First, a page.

Paying farmers not to plant poppy would essentially supplant U.S. cash for the fees paid up front by the Taliban to its contract farmers. The idea seems to follow logically from the administration's policy of protecting Afghan civilians and eroding support for the insurgency, but skeptics say it won't work because farmers would take the money and plant poppies anyway.
No decision has been made on whether to offer the payments, and time is short since some planting will be done in the fall.
The U.S. wants to prevent an expansion of poppy cultivation and profit-taking by the Taliban as additional U.S. forces push deep into areas of southern Afghanistan where poppy is the most lucrative crop and where the Taliban insurgency is strongest, a senior defense official said.
The United States and other partners are already encouraging Afghan farmers to grow alternative crops such as wheat, pomegranates or nuts, especially in the volatile southern provinces.
Those efforts aren't prevented widespread poppy cultivation. The Taliban offers a guaranteed market and money up front.
The payouts would be administered by civilians, presumably under State Department purview.
Two administration officials said there is some civilian resistance to entwining the United States in the distasteful business of drug production, and a suspicion that farmers would play a double game.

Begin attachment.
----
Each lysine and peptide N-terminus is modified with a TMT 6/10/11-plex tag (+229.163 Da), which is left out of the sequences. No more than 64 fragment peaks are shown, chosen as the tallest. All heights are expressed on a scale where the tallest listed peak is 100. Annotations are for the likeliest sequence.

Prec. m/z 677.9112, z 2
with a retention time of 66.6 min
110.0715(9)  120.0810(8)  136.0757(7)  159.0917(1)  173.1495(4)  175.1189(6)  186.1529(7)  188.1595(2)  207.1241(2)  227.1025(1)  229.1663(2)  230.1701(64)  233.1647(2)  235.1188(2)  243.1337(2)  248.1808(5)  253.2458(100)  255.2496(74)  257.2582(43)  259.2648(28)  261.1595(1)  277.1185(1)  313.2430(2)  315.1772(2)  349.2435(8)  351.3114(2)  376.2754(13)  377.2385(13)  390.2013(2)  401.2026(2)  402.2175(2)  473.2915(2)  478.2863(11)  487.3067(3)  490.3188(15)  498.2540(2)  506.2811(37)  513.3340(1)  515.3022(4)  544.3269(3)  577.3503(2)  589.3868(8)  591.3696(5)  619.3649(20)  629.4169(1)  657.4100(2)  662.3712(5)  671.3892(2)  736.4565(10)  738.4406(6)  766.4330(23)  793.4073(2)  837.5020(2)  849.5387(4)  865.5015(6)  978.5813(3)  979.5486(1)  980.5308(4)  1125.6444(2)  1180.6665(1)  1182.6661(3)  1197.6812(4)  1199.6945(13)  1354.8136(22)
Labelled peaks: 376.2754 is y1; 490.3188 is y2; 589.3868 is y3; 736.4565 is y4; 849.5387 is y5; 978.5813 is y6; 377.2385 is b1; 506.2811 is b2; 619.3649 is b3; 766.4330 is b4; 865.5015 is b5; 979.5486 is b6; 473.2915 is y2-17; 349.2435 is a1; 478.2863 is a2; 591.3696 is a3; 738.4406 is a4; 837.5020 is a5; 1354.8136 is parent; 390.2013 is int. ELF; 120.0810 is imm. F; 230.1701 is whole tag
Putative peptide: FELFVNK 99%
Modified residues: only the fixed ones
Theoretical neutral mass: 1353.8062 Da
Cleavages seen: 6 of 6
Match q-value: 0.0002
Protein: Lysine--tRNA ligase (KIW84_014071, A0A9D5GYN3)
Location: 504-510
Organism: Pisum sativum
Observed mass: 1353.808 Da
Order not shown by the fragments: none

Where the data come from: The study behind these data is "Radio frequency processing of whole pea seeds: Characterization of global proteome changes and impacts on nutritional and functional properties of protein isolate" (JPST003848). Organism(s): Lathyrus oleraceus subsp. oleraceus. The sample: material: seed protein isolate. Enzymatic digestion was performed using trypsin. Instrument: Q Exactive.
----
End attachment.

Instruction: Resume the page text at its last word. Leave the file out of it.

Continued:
The officials spoke on condition of anonymity because the policy is under review.
Under the current policy, the United States insists that Afghan authorities crack down on poppy production and the official corruption that often goes with it, but U.S. soldiers and civilians generally adopt a laissez faire approach to individual farmers.
The Obama administration is all but abandoning the Bush administration practice of destroying poppy crops in the field, having concluded that doing so only drove farmers into the arms of the Taliban.
The Taliban has set up a sophisticated business in Helmand province and some other areas, in which farmers are paid ahead of time to be poppy sharecroppers, and the Taliban takes care of getting the crop to market.
Afghanistan is the world's leading source of opium, cultivating 93 percent of the world's heroin-producing poppy crop. While opium cultivation dropped 19 percent last year, it remains concentrated in the south. The United Nations estimates that opium poppies earned insurgents an estimated $50 million to $70 million last year.